The Prytania Theatre is the oldest operating theater in New Orleans, dating back to 1915. It is the only single-screen, suburban theater in the state of Louisiana. It caters to film buffs and families alike with its eclectic selection of film viewings, alternating between modern blockbusters and classic films.
The Prytania Theatre originally opened its doors in 1915, and relocated in 1927 to a neighborhood house costing $100,000 on Prytania Street near Peters Avenue. The new Prytania, operated by the M. H. Jacobs Theatrical Enterprises, was, as Mr. Jacobs put it, a theater that "capitalizes the fact that buildings are living things, possessing individual character and personality."  The Prytania Theatre featured the occasional fashion show, such as their 1928 Easter Fashion Show. Tickets cost 30 cents for adults and 15 cents for children, and promised to display "the latest American and Parisian modes."  Later, though, they became more standardized in that they showed only films.
According to Rene Brunet, current owner of the Prytania, during World War II "people not only came [to the theater] for entertainment," they came to "find out what was going on in the war because, of course, you didn’t have television then."  The Prytania Theater, like many smaller theaters in the city, played a central role in disseminating important information to the public.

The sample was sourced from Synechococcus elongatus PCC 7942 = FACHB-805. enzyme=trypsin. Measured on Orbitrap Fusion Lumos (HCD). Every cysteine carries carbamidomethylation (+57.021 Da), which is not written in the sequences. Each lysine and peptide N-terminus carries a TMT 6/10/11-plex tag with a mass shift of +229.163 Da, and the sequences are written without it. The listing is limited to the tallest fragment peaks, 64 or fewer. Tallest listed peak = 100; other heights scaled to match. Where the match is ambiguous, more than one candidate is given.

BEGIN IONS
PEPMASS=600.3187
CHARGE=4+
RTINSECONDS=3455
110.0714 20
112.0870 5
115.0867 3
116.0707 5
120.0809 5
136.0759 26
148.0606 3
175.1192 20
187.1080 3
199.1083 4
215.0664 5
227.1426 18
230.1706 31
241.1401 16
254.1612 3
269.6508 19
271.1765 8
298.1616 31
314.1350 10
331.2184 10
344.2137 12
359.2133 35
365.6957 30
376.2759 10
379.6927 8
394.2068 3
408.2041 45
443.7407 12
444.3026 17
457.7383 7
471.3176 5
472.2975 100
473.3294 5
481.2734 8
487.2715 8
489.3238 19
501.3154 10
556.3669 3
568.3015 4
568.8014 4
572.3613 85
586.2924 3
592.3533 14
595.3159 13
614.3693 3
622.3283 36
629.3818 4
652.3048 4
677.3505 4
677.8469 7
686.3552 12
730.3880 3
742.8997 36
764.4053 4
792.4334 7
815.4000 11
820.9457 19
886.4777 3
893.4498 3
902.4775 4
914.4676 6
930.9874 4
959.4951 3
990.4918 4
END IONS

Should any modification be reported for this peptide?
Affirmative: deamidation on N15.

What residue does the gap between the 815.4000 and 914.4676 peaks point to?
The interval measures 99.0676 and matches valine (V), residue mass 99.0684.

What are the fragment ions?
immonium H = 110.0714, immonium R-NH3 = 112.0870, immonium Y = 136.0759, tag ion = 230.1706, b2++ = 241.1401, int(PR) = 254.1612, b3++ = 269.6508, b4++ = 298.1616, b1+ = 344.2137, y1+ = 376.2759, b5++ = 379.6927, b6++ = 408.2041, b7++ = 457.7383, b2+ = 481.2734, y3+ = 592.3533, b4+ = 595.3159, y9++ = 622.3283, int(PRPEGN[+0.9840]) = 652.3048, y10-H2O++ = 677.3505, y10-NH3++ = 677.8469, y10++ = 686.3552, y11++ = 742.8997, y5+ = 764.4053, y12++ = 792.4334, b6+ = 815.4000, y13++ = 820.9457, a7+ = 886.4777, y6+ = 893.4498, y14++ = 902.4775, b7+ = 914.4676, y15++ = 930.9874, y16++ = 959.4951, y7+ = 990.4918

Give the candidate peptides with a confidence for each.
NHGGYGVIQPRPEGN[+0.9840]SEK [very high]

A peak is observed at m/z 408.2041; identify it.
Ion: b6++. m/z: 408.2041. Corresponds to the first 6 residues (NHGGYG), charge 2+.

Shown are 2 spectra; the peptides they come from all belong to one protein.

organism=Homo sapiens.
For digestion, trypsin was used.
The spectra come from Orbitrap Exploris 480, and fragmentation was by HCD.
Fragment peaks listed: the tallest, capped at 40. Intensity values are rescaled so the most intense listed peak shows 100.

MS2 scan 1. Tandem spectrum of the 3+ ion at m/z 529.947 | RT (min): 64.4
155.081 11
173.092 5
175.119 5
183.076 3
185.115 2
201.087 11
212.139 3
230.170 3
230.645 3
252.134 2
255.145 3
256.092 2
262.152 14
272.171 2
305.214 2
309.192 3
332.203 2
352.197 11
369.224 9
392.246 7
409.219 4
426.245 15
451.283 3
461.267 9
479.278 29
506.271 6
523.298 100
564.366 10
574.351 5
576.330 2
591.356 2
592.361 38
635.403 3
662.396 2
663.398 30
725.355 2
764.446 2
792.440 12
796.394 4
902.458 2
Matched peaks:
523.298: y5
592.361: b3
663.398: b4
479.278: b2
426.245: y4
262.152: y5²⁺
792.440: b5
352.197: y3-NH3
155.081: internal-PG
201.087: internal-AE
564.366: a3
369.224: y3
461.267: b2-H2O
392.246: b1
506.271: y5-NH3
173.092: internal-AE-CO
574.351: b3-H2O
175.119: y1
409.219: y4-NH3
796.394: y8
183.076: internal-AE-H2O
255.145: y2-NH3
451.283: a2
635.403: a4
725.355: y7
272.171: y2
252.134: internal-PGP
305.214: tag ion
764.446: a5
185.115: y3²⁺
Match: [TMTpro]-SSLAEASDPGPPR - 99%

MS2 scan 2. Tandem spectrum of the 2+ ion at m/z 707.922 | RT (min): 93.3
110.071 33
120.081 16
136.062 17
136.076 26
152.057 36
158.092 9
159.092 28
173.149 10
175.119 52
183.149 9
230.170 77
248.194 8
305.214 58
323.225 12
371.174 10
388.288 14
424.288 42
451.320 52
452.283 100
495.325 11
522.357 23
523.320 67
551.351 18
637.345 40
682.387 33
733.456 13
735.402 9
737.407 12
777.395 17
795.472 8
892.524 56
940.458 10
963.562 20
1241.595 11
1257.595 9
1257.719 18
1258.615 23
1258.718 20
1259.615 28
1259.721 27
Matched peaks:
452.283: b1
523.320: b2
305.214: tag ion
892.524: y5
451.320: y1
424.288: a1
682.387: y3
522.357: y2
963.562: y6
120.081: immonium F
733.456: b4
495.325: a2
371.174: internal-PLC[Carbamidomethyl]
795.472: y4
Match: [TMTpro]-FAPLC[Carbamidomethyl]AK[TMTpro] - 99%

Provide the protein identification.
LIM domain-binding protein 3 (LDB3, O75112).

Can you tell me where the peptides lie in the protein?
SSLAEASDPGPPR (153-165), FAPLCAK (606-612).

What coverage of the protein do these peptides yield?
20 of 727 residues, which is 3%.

With the birth of suburban shopping centers in the 1970s, city theaters took a turn for the worse. These mega suburban cinemas provided large parking lots and enormous theaters in neighborhoods close to people's homes. As a result of the growing suburban competition, many urban theaters closed shop. However, a handful of theaters in the New Orleans area found a different way to combat their rivals and became best known as "alternative" movie houses. The most popular ones included Toulouse Street Theatre, Pitt Theatre, Abalon Theatre, and Prytania Theatre. 
When the Prytania Theatre was having financial difficulties they began showing old movies, art films, and popular recent movies. Up until that time, every theater in the area was only showing the films that had just ended in the larger houses, and ticket sales were waning. According to Woody Prejean, the assistant manager at the time, audiences loved the new concept, and Prejean based much of the success on the fact that the Prytania never ran movies for more than three days.
At this time, the Prytania was showing two movies a night, with an admission price of $2.50, and house seating capacity was capped at 340. The theater published a large poster displaying film showings for the subsequent month and offered subscription tickets for 10 films at $17.50. 
A night at the movies continued to be the most popular way to spend the evening, though young people were increasing in attendance, while their parents were decreasing. These adolescents and young adults became better known as the "core audience" and were accustomed to attending movies at the suburban shopping centers. Instead of trying to compete with these large cinemas, the Prytania played to a niche market. Like a handful of other repertory cinemas in New Orleans, the Prytania's success was attributed to program flexibility and its willingness to try anything. Although the theater had already been displaying their monthly poster in the theater itself, they dropped their daily newspaper ad and opted to distribute small flyers with the schedule of attractions for the next several months. 
This combination of new approaches to airing films proved to be a hit for the tiny theater servicing the uptown area of New Orleans, and the theater remains today as a thriving venue for film showings.